In order to understand the question, imagine a simple situation. Alice tells Bob that her CPU's frequency is X Hz. Bob does not take her word for it. Bob can not meet with Alice and check what frequency her processor really has. Can Bob send her a soft program that accurately determines the frequency of Alice's CPU? Is such a program possible or not in principle?
In these days of superscalar, multicore, virtualisation, power scaling, managed operating systems, and so on, what does "CPU frequency" even mean?
Note that it may be possible for Alice to convince Bob that she has compute power capable of performing X operations of a known type in a given time, as you find in a proof-of-work system. If it is a problem for which parallel algorithms are believed not to be feasible, he may be convinced that it happened on a single compute device, and not (say) a cloud or cluster.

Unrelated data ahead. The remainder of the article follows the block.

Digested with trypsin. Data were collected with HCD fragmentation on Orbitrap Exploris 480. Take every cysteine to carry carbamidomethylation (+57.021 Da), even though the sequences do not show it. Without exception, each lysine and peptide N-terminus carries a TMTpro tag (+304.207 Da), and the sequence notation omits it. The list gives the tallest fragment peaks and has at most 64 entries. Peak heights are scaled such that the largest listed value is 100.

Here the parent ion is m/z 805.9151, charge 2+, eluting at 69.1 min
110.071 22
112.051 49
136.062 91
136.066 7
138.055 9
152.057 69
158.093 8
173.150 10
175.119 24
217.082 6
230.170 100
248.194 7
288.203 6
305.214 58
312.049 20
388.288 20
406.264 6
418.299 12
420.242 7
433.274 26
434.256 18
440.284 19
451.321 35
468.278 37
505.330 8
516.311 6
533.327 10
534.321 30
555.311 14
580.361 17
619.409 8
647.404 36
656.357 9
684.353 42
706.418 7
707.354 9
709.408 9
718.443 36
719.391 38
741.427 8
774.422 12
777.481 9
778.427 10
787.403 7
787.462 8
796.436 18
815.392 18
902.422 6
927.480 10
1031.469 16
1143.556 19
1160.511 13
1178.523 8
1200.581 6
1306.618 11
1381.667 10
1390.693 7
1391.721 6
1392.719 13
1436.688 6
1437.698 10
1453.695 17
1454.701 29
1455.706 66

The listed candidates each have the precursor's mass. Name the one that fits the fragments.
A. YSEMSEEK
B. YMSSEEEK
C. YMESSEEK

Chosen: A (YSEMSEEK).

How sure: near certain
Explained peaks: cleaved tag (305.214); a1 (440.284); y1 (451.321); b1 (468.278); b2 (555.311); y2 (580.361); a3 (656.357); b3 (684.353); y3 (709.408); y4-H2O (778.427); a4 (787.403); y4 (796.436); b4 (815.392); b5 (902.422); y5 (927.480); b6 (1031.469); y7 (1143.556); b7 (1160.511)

But for all Bob knows, Alice may have an asynchronous device which doesn't even have a clock speed.
In certain very specific situations, you might be able to use software-based attestation. See, e.g., the following seminal paper:
- Pioneer: Verifying Code Integrity and Enforcing Untampered Code Execution on Legacy Systems. Arvind Seshadri, Mark Luk, Adrian Perrig, Leendert van Doorn, and Pradeep Khosla. Originally in SOSP 2005.
Roughly speaking, it tries to prove that Alice's processor is at least as fast as claimed (but the actual guarantees are more interesting and the properties and assumptions are more complex). Read the paper for details to see if it is what you are looking for.